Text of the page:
If I had been a drug user during the 60s, I’m pretty sure I would write this off as just another unfortunate “flash back”.
Sadly, this is all too real.
Last week, the Arizona state legislature voted for a bill that would purportedly protect the rights of local business people. As the bill was adopted by both state houses, business people would be allowed to refuse services to those they don’t like.
This comes in response to several widely publicized cases, like the one in 2006 in which a wedding photographer in New Mexico refused to take photos of a gay wedding, and a another just last year in which a baker in Colorado refused to bake a cake for a gay wedding. The photographer and baker were taken to court for discrimination and lost.
So now, if Arizona Governor Jan Brewer signs the bill into law, business owners could deny services to anyone they choose – based on “sincerely held religious beliefs”.
Supporters of the measure insist they are defending freedom – even the First Amendment, somehow – arguing that business owners should be free to serve or not serve whomever they please.
Kellie Fiedorek, a lawyer for the “Alliance Defending Freedom” (which helped write the new law), says the law is to protect someone from being forced to “use their creative ability to create a message to support an event, to support an idea that goes against their beliefs.”
Her examples: “we would not force a Muslim to participate in a Koran-burning ceremony. We wouldn’t ask a black photographer and force them to take a picture of a KKK event.”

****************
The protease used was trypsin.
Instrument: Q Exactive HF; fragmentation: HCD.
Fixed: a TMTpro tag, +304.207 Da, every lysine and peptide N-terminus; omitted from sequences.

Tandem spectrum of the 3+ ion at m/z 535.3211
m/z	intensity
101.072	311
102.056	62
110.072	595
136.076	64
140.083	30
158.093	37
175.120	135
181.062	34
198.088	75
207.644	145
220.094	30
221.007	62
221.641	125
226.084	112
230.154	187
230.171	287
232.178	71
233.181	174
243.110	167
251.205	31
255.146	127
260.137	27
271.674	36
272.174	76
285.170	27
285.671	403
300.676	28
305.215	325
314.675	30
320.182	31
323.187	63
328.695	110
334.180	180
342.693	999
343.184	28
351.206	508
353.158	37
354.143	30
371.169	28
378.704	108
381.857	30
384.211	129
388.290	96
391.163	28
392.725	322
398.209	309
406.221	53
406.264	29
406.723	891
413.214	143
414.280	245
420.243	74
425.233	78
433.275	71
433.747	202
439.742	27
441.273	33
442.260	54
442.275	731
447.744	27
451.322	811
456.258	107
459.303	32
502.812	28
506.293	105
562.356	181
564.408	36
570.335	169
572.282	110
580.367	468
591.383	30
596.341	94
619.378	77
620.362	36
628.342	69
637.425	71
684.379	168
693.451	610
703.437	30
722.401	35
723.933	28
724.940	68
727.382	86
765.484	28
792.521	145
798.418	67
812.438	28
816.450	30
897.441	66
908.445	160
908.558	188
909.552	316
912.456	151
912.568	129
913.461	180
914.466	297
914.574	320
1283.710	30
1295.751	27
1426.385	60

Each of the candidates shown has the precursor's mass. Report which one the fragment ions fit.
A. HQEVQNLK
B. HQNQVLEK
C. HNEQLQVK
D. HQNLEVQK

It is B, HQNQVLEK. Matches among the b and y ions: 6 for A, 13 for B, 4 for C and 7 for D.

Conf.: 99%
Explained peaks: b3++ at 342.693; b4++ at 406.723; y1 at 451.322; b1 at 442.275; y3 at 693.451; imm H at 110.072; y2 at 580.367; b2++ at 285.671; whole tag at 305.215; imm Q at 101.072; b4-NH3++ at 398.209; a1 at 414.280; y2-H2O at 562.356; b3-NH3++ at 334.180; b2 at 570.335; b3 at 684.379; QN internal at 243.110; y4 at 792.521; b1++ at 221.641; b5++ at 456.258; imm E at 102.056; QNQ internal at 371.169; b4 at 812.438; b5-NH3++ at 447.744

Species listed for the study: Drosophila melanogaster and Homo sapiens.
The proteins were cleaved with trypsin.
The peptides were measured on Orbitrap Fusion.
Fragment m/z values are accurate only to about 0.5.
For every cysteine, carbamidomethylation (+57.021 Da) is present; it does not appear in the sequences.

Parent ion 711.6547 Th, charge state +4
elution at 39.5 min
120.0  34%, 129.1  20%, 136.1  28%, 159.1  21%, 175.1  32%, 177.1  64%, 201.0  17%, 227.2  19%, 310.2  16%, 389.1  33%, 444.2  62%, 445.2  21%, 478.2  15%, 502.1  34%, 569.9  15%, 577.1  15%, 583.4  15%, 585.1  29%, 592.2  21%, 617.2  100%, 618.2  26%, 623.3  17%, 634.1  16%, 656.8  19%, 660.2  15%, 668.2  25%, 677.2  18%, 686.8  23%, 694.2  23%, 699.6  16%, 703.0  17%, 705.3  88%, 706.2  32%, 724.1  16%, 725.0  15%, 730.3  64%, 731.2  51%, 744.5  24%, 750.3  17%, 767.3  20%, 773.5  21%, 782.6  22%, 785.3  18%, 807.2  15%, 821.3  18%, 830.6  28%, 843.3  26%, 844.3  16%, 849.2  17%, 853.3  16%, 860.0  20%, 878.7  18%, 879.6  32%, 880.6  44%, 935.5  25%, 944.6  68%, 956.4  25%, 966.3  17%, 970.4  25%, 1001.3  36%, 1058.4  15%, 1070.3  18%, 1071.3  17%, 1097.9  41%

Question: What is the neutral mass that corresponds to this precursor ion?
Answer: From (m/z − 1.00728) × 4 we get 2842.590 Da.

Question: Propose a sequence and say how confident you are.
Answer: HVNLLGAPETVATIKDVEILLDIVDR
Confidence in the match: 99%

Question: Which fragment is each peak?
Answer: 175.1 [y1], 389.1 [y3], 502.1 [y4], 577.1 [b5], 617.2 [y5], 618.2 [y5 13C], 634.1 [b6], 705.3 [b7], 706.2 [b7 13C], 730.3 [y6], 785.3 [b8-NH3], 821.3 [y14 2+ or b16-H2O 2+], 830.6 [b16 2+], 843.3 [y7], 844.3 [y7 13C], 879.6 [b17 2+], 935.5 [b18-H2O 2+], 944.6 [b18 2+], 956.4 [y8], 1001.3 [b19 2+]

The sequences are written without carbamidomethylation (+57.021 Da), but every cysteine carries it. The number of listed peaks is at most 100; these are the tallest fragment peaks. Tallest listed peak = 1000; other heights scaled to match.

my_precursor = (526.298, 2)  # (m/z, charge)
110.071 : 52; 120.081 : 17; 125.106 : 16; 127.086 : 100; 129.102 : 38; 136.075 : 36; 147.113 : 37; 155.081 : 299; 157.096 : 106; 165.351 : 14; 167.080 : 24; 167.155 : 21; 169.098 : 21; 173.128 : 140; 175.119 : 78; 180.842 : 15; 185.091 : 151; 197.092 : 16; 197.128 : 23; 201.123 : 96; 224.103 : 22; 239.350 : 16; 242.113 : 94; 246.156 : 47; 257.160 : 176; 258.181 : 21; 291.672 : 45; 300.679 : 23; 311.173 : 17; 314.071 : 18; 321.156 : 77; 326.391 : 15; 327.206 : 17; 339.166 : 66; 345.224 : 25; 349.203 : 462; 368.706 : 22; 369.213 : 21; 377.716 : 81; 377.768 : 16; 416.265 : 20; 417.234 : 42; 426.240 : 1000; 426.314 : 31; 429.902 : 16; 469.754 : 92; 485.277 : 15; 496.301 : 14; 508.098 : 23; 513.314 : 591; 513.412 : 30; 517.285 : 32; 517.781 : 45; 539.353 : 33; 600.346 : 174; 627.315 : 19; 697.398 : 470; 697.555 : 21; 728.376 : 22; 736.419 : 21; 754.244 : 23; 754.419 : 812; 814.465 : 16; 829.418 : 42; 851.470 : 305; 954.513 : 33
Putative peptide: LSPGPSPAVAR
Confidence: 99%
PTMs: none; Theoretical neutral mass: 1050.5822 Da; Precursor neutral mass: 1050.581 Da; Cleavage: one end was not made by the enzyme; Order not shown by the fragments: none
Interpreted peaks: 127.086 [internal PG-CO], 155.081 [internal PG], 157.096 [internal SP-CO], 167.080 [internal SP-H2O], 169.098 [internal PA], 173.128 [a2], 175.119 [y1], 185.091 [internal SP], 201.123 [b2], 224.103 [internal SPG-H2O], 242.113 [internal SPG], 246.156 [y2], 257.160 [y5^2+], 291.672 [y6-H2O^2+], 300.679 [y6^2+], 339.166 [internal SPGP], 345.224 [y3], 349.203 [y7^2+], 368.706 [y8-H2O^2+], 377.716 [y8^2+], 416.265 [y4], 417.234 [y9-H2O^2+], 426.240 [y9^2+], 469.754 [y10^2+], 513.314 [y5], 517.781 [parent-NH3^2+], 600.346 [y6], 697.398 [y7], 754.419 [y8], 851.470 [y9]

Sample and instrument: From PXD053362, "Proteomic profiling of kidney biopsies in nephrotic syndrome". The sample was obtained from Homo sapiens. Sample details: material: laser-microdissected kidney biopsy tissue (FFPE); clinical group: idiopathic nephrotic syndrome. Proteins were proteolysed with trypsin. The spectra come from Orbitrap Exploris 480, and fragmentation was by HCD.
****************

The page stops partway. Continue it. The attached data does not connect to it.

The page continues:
Bad grammar aside, she makes a good point. We should never force a Muslim to participate in a Koran-burning. In fact, there’s only one crack-pot in America stupid enough to publicly burn a Koran!
“This is America,’ argues Fiedorek, “and [in] America we should be able to live freely and not be forced to endorse ideas.”
Or as my niece used to say, “You’re not the boss of me!”
But she was seven at the time!
Opponents of the measure (and that includes me) see this law as specifically targeting the gay community, bringing back a new era of “Jim Crowe” – that sordid time in America’s past when people of color were legally marginalized and discriminated against.
This time the separate-but-equal accommodations would target gays and lesbians.
After nearly 40 years of civil rights progress, do we really want to go back there?
Without a doubt, the Arizona bill, if signed by the governor, will be struck down by the courts. Already, three of the state senators who voted for it have expressed regret. The two Senators from Arizona (McCain & Flake) have asked Governor Brewer to veto the bill, as has a large segment of the Arizona business community.
For your additional consideration, Arizona is slated to host Super Bowl XLIX in 2015. But as was done in 1993 when the state refused to recognize the Martin Luther King Jr. federal holiday, the NFL just might relocate the game to a more welcoming setting, resulting in the loss of an estimated $100 million in tourism revenue.
Arizona's anti-immigration law passed in 2010 cost the state some $140 million in revenues.
Furthermore, the Apple Computer Company has weighed in. Apple is planning to build a plant in Mesa that will provide jobs for 700 people – the gift that keeps on giving! But if this bill is signed into law, Apple has announced they will locate the plant elsewhere.
With millions of dollars at stake, Governor Brewer promises she will do “the right thing”.
The question is, what does she think “the right thing” is?
And will she do it for the right reason?